The previous school year has ended, our exciting summer of travel is almost wrapped up, and it is time for this teacher to begin planning the next school year.

As I look back, one of my favorite successful endeavors this year was the creation of two book clubs for my daughters.  The older girls book club, the Boomerang Book Club, included titles for 7th and 8th graders.  The younger girls book club, the Arrow Book Club, includes titles for 5th and 6th graders.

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Our book club title – The Arrow Book Club – was derived from my use of the Arrow Book Guides at Brave Writer.   The Arrow Book Guides are designed for students in grades 3-6.  These Brave Writer guides provide grammar, copywork, and literary element discussions surrounding a book title.  Our family uses the guides at home during the month and our book club provides an opportunity to discuss and celebrate the reading.

Without further ado, here are the fantastic titles we used for our 5th and 6th book club.  (Arrow Guides for each of these titles can be purchased individually.)

SeptemberHow to Eat Fried Worms by Thomas Rockwell.

Our first book was a ton of fun because the host mom did a great job. She creatively came up with some fun crafts and foods for these girls based on a book that was tailored more toward a group of boys.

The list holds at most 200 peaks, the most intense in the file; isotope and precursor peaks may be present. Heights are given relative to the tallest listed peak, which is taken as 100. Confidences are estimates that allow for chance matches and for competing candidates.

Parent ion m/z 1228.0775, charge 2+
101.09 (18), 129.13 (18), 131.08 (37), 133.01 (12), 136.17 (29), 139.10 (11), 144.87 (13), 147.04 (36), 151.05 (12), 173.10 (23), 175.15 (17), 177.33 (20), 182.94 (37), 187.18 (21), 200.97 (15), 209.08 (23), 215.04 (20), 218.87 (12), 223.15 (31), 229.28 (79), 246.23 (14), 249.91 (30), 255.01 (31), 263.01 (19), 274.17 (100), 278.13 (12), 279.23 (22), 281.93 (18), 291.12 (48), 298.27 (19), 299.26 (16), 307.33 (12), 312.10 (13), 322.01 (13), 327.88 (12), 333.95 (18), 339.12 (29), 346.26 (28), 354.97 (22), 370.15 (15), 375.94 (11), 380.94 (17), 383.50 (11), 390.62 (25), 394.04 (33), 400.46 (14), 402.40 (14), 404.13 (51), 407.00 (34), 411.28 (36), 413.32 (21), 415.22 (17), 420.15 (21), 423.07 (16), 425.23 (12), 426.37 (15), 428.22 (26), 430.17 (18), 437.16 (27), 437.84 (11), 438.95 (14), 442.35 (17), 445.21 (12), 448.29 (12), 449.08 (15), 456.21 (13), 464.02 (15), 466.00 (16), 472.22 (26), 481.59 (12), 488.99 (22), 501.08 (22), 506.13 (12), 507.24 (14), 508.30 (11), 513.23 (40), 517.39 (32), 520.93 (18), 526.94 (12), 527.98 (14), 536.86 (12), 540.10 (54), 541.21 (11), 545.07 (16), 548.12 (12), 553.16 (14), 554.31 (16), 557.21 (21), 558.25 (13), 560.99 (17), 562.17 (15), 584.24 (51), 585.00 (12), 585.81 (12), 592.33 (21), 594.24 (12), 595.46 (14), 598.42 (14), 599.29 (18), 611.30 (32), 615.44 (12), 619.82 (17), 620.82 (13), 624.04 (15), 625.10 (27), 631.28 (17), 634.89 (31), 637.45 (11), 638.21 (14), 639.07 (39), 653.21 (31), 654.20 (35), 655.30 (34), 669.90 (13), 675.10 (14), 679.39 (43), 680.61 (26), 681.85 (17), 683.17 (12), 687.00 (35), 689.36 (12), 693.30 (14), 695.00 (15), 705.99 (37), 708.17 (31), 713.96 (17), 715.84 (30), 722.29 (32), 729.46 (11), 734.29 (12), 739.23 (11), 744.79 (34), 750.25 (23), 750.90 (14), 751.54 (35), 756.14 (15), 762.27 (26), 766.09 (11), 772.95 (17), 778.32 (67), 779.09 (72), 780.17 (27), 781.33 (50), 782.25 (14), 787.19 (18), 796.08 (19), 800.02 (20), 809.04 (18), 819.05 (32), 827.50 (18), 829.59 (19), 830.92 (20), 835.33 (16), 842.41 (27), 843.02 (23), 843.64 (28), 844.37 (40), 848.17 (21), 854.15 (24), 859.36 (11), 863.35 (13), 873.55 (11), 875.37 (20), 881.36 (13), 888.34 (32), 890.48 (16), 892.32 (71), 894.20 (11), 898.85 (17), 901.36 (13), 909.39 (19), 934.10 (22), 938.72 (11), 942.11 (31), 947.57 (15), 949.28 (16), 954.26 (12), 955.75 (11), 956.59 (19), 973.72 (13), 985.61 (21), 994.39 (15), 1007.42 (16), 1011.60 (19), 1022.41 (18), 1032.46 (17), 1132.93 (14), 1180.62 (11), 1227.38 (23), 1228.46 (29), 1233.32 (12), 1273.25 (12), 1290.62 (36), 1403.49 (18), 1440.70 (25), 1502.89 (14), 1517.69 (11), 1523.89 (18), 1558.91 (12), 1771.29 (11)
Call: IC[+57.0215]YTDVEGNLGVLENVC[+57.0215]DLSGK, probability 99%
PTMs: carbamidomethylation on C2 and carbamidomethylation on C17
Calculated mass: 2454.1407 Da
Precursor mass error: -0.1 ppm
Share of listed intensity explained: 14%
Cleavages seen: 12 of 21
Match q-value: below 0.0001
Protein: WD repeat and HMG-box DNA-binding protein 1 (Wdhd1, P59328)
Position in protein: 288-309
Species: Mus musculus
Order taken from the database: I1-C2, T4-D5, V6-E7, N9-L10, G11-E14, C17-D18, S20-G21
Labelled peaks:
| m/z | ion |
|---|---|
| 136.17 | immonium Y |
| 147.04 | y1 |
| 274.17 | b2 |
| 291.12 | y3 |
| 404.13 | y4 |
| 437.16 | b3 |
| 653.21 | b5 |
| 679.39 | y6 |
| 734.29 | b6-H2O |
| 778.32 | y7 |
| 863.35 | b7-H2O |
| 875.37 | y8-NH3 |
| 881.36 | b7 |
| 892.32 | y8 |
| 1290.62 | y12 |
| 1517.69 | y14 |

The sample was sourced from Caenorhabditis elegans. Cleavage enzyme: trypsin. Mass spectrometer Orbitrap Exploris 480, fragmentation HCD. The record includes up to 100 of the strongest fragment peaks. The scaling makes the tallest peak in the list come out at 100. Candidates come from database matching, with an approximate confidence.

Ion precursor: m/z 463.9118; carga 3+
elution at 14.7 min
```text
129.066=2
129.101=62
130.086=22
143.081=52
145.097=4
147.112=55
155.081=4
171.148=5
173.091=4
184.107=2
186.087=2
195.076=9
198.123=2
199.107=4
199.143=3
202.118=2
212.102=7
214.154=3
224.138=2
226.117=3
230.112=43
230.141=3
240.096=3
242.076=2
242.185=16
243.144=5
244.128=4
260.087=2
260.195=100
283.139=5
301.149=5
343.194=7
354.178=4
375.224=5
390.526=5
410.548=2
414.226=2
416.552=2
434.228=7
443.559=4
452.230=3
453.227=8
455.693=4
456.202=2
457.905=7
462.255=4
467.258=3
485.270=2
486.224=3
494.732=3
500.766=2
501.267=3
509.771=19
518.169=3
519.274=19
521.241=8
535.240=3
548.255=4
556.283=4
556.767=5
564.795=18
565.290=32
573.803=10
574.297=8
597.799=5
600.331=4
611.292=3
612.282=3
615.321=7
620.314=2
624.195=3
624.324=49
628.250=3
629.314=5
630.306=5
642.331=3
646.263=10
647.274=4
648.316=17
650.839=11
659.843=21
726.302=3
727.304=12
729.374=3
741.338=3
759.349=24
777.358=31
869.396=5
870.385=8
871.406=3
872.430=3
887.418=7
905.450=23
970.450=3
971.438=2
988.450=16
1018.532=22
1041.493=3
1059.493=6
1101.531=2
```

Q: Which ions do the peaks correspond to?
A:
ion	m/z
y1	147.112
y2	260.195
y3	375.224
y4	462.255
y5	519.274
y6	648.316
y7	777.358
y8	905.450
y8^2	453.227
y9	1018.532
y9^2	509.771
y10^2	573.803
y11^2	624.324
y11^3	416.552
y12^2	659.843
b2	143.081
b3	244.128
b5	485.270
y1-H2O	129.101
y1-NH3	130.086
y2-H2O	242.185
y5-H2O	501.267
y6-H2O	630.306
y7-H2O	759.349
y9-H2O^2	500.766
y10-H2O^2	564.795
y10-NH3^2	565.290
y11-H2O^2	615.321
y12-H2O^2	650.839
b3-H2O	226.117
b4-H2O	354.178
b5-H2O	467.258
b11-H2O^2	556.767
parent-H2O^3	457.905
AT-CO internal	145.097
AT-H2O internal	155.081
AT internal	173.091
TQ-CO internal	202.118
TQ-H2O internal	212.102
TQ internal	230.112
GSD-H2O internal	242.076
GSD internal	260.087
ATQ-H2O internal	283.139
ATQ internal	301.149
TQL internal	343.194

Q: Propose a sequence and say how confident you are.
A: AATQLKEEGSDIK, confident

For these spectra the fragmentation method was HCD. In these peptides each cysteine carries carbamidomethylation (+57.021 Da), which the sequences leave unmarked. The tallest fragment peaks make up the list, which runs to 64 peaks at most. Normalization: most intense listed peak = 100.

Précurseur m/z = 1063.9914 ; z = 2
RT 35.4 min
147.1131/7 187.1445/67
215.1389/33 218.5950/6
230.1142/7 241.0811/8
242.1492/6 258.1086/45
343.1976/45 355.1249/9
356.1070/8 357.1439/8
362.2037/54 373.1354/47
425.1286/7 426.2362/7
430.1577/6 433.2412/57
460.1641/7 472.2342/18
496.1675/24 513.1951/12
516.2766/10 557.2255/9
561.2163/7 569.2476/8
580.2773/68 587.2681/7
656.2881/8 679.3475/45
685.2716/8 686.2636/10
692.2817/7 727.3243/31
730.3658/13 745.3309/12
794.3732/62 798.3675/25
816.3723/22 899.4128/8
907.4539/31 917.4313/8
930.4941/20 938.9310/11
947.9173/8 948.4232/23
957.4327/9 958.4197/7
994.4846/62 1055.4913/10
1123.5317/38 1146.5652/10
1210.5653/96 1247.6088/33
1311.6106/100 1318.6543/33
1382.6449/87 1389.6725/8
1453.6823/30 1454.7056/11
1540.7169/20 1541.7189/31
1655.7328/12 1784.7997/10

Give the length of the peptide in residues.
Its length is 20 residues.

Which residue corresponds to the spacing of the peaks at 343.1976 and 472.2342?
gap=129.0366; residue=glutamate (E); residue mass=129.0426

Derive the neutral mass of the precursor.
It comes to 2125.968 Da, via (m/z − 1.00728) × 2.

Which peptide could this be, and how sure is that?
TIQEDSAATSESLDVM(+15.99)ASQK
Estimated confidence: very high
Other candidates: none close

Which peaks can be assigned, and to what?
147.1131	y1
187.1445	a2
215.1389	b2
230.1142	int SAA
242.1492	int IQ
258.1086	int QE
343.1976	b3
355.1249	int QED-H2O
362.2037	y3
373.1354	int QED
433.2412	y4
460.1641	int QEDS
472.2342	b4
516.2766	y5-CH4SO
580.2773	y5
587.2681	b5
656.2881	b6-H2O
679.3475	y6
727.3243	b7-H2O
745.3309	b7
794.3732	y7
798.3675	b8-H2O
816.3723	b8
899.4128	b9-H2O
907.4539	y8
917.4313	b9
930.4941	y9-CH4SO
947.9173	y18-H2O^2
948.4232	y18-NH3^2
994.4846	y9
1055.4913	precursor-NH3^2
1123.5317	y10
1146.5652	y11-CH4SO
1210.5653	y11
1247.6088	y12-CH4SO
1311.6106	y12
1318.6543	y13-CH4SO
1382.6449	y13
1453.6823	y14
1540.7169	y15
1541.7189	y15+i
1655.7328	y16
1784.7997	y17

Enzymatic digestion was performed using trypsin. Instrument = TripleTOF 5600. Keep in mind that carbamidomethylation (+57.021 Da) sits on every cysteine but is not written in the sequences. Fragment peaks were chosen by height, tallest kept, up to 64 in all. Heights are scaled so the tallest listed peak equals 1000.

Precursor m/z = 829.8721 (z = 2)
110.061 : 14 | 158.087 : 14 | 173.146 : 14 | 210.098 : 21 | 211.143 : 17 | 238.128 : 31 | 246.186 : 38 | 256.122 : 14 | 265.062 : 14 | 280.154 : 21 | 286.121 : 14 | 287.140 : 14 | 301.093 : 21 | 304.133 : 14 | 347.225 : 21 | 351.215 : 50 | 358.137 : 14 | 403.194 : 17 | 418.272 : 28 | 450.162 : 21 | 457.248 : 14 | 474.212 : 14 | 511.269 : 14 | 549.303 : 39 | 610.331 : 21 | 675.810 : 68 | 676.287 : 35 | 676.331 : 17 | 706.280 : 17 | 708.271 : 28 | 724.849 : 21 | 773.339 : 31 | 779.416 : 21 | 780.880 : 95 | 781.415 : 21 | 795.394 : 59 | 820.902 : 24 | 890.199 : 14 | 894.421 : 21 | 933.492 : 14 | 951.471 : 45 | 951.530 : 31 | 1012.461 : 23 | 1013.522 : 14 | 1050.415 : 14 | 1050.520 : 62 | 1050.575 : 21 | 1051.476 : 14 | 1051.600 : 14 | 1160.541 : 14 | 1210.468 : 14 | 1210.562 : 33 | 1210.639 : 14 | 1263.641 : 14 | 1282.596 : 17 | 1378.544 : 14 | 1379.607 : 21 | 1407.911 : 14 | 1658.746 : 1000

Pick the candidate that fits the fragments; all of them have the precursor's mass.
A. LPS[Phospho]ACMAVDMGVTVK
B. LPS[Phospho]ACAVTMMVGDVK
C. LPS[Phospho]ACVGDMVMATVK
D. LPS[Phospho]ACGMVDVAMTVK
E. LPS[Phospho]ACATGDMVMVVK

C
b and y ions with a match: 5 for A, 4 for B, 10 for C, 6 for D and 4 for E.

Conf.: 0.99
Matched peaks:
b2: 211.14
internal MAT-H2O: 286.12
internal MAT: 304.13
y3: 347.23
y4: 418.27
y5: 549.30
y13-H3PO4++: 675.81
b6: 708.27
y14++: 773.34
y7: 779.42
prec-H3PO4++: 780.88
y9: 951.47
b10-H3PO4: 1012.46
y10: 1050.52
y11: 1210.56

While I am glad we read it, most of the girls didn’t enjoy the book. They found it gross.

OctoberFlora and Ulysses: The Illuminated Adventures by Kate DiCamillo.

The unlikely friendship of a superhero squirrel and the self-proclaimed cynic, Flora, make for a fantastic journey. This delightful tale is full of memorable lines and delightful characters.  All of my children, ages 6, 8 and 11, enjoyed this story..

Our Arrow book club included nutty themed snacks and superhero crafts, including a superhero themed T-shirt created by each girl.

NovemberThe Mysterious Benedict Society by Trenton Lee Stewart.

While this book is quite a time commitment to read, it is well worth it. We used the audio version for the sake of my voice and enjoyed the narration quite a bit.

While dozens of kids answer an ad in the newspaper seeking gifted children, only are chosen to be part of the Mysterious Benedict Society.   Their admittance to the Learning Institute for the Very Enlightened takes them on a fantastic series of adventures as they go undercover to save the world!

DecemberPoppy by Avi.

Hands down, this was my family’s favorite book this year. Not only was our party school book club an amazing experience, but we fell in love with the characters in this book. In fact, after reading this title, we returned to the prequel, Ragweed, and then finished the rest of the books in the series.

Our family christmas ornament was an owl this year, representing Mr. Ocax, a character in Poppy. Because when I say that we loved this book. I mean that we loved this book.

JanuaryLove that Dog by Sharon Creech.